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  • Shikara


    The shikara is a type of wooden boat found on Dal Lake and other water bodies of Srinagar in Kashmir. Shikaras are of varied sizes and are used for multiple purposes, including transportation of people. A usual shikara seats half-a-dozen people, with the driver paddling at the rear. Like the Venetian gondolas, they are a cultural symbol of Kashmir. Some shikaras are still used for fishing, harvesting aquatic vegetation (usually for fodder), and transport, while most are covered with tarpaulins and are used by tourists. Some are used as floating homes by poor people. Shikara making a semi circle A Florist's Shikara on Nageen Lake, Srinagar

  • voy:Cruising on small craft


  • Narrowboat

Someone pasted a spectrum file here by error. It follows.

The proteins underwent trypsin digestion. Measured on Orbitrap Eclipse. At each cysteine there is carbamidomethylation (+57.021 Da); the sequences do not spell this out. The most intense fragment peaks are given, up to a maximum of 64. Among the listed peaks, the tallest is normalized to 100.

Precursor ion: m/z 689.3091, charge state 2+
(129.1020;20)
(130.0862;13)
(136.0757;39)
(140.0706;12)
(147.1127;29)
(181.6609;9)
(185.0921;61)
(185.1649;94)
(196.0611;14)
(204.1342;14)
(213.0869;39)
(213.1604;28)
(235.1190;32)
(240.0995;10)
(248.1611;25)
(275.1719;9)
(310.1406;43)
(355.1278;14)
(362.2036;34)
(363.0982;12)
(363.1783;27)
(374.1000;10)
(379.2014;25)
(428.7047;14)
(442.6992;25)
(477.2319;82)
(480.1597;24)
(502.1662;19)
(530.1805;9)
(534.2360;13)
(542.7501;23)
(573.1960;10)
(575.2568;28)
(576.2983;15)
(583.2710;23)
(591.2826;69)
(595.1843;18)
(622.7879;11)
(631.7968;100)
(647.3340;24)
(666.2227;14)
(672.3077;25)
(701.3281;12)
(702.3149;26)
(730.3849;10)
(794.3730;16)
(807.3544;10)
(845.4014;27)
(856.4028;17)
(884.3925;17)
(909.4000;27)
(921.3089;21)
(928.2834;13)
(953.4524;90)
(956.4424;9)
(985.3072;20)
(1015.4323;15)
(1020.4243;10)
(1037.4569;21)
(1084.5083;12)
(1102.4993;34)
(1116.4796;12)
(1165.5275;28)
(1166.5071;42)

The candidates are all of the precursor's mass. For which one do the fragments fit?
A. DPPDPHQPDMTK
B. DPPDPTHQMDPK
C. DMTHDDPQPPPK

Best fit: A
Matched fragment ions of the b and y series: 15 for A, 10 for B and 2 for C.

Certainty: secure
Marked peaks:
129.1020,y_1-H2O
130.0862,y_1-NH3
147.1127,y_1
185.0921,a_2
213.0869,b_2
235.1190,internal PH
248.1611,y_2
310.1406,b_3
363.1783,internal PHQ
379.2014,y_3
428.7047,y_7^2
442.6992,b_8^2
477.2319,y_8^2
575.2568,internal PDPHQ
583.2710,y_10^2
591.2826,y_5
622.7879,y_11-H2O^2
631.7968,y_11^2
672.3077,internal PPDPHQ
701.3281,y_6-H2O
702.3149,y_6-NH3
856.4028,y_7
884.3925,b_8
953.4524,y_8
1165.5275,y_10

Modern narrowboats for leisure cruising, Bugsworth Basin, Buxworth, Derbyshire, England A narrowboat or narrow boat is a boat of a distinctive design, made to fit the narrow canals of the United Kingdom. A narrowboat must be under wide (most modern boats are usually produced to a maximum of wide). Their maximum length is . Anything wider or longer will be unable to navigate most of the British canal network. To access the entire network the maximum is The first narrow boats played a key part in the economic changes of the British Industrial Revolution. They were wooden boats drawn by a horse walking on the canal towpath led by a crew member. Horses were gradually replaced with steam and then diesel engines. With the advent of the railways commercial canal traffic gradually diminished and the last regular long-distance traffic disappeared in 1970. However, some traffic continued into the 1980s and beyond. By the end of the 19th century it was common practice to paint roses and castles on narrow boats and their fixtures and fittings. This tradition has continued into the 21st century, but not all narrowboats have such decorations. Modern narrowboats are used for holidays, weekend breaks, touring, or as permanent or part-time residences. Usually, they have steel hulls and a steel superstructure. The numbers of boats have been rising, with the number of licensed boats (not all of them narrowboats) on canals and rivers managed by the Canal & River Trust (CRT) estimated at about 27,000 in 2006 and over 30,000 in 2014. Although a small number of steel narrowboats dispense with the need for a rear steering deck entirely, by imitating some river cruisers in providing wheel steering from a central cockpit, most narrowboats' steering is by a tiller on the stern. There are three major configurations for the stern: traditional stern, cruiser stern and semi-traditional stern.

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